The doctor shopping and online prescription drug orders were expensive, and it got to a point where Ryan says, “it was easier to go to a friend’s house and pretend I was interested in them, and go through their medicine cabinet, or eventually what I got busted for was going into random people’s homes and stealing from them.” Ryan would look for open house advertisements in the Sunday paper and go pretend he was interested in buying a home. While looking through the house he would check the kitchen and bathroom cabinets in search of pill bottles labeled Hydrocodone/APAP. Ryan recalls, “I’d find them and it was a prescription for like thirty, and it was six months old, and they’d only take two pills, and I’m like ‘What’s wrong with these people? Why aren’t they gone?’ Because in my mind I’d use it in three days.”
Leaf eventually got busted and was arrested for burglary and possession of a controlled-substance charges. While out on probation, he had a brief stint of sobriety in 2010, however following the removal of a brain tumor, the pull of addiction returned. Ryan says, “The doctor offered me pain killers during the radiation process, and I didn’t tell him that I had a problem before.” That was December 1, 2011, and by March 30, 2012 Leaf was in a jail cell. Once again he had been busted for burglary, theft, and drug charges.
Ryan reveals that he viewed himself as a victim in the early years of his prison sentence. His first cellmate was a guy who had killed his parents, and Ryan worried at night if the guy was going to kill him in his sleep. Feeling like a victim, and being antisocial, Ryan didn’t do much, didn’t go outside, and just kept to himself. Although he could have been paroled in six months, Ryan just kept denying himself parole because he thought that was just best for everybody.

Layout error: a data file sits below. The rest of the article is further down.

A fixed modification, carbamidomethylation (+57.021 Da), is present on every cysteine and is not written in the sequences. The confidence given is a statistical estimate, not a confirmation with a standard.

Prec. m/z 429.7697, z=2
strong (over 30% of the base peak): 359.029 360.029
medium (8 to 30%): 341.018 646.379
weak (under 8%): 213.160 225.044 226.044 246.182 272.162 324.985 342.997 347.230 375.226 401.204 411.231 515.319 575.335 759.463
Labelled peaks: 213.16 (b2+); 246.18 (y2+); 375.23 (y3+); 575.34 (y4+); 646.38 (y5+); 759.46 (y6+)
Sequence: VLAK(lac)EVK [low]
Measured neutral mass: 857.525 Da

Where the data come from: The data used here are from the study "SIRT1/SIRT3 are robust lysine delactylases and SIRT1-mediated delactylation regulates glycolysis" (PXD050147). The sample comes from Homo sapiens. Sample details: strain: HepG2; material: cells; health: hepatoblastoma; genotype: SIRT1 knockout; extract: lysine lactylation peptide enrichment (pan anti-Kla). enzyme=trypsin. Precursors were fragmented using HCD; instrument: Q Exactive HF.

Although Ryan had been drug free in prison, he says he was still behaving as an addict. “I had removed the substance, but I was still behaving as an addict. That’s the big thing that people don’t understand is when someone may go get help and the substance is removed, and they’ve spent thirty days in a treatment facility they think that they can just go back into their environment and everything’s better; that’s why treatment needs an extended period of time.” He realizes now that this is why he relapsed after being sober the first time. He says he would ask God for help in the mirror in the morning and on his knees at night and he just didn’t recognize it when the help was offered. Ryan says when he got arrested the last time that it was like God saying, “Alright, this time I’m going to send the Sheriff’s Department to help you.”